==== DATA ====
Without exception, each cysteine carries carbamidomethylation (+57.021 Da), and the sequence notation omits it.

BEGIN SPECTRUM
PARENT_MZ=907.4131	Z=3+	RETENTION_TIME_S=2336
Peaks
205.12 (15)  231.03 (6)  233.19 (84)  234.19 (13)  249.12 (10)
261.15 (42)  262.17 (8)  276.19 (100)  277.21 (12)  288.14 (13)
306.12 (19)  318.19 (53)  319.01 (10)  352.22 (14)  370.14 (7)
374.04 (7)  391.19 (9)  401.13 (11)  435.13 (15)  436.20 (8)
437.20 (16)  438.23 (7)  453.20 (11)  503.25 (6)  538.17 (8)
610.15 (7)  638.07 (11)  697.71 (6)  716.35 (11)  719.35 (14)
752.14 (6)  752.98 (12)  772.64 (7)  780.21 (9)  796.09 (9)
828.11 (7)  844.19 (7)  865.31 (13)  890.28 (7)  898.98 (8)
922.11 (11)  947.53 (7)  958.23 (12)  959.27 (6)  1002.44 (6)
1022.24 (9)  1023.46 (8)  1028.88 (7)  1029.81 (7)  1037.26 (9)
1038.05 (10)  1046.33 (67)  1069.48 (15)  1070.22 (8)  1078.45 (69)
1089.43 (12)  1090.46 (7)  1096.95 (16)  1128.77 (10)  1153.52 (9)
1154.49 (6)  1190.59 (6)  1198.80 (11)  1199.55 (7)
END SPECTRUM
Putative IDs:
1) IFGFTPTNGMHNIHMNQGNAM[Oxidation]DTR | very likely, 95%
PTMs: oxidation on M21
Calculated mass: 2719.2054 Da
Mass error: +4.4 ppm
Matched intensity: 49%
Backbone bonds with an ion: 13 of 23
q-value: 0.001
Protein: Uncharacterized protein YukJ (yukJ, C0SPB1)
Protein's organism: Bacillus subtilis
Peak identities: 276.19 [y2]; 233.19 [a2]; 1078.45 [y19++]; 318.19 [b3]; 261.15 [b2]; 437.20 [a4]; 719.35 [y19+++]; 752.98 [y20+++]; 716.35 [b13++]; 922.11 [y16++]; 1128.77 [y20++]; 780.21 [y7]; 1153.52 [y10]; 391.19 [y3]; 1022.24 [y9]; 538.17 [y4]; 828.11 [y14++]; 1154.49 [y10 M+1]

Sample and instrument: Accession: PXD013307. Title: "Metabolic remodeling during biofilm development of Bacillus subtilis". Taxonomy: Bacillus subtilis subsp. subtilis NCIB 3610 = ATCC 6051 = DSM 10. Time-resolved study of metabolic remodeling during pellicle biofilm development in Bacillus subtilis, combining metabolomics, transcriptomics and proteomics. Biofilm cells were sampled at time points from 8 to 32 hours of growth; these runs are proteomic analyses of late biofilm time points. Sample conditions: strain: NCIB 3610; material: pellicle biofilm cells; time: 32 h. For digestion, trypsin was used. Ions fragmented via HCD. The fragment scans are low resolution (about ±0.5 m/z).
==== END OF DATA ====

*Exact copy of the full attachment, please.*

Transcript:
Without exception, each cysteine carries carbamidomethylation (+57.021 Da), and the sequence notation omits it.

BEGIN SPECTRUM
PARENT_MZ=907.4131	Z=3+	RETENTION_TIME_S=2336
Peaks
205.12 (15)  231.03 (6)  233.19 (84)  234.19 (13)  249.12 (10)
261.15 (42)  262.17 (8)  276.19 (100)  277.21 (12)  288.14 (13)
306.12 (19)  318.19 (53)  319.01 (10)  352.22 (14)  370.14 (7)
374.04 (7)  391.19 (9)  401.13 (11)  435.13 (15)  436.20 (8)
437.20 (16)  438.23 (7)  453.20 (11)  503.25 (6)  538.17 (8)
610.15 (7)  638.07 (11)  697.71 (6)  716.35 (11)  719.35 (14)
752.14 (6)  752.98 (12)  772.64 (7)  780.21 (9)  796.09 (9)
828.11 (7)  844.19 (7)  865.31 (13)  890.28 (7)  898.98 (8)
922.11 (11)  947.53 (7)  958.23 (12)  959.27 (6)  1002.44 (6)
1022.24 (9)  1023.46 (8)  1028.88 (7)  1029.81 (7)  1037.26 (9)
1038.05 (10)  1046.33 (67)  1069.48 (15)  1070.22 (8)  1078.45 (69)
1089.43 (12)  1090.46 (7)  1096.95 (16)  1128.77 (10)  1153.52 (9)
1154.49 (6)  1190.59 (6)  1198.80 (11)  1199.55 (7)
END SPECTRUM
Putative IDs:
1) IFGFTPTNGMHNIHMNQGNAM[Oxidation]DTR | very likely, 95%
PTMs: oxidation on M21
Calculated mass: 2719.2054 Da
Mass error: +4.4 ppm
Matched intensity: 49%
Backbone bonds with an ion: 13 of 23
q-value: 0.001
Protein: Uncharacterized protein YukJ (yukJ, C0SPB1)
Protein's organism: Bacillus subtilis
Peak identities: 276.19 [y2]; 233.19 [a2]; 1078.45 [y19++]; 318.19 [b3]; 261.15 [b2]; 437.20 [a4]; 719.35 [y19+++]; 752.98 [y20+++]; 716.35 [b13++]; 922.11 [y16++]; 1128.77 [y20++]; 780.21 [y7]; 1153.52 [y10]; 391.19 [y3]; 1022.24 [y9]; 538.17 [y4]; 828.11 [y14++]; 1154.49 [y10 M+1]

Sample and instrument: Accession: PXD013307. Title: "Metabolic remodeling during biofilm development of Bacillus subtilis". Taxonomy: Bacillus subtilis subsp. subtilis NCIB 3610 = ATCC 6051 = DSM 10. Time-resolved study of metabolic remodeling during pellicle biofilm development in Bacillus subtilis, combining metabolomics, transcriptomics and proteomics. Biofilm cells were sampled at time points from 8 to 32 hours of growth; these runs are proteomic analyses of late biofilm time points. Sample conditions: strain: NCIB 3610; material: pellicle biofilm cells; time: 32 h. For digestion, trypsin was used. Ions fragmented via HCD. The fragment scans are low resolution (about ±0.5 m/z).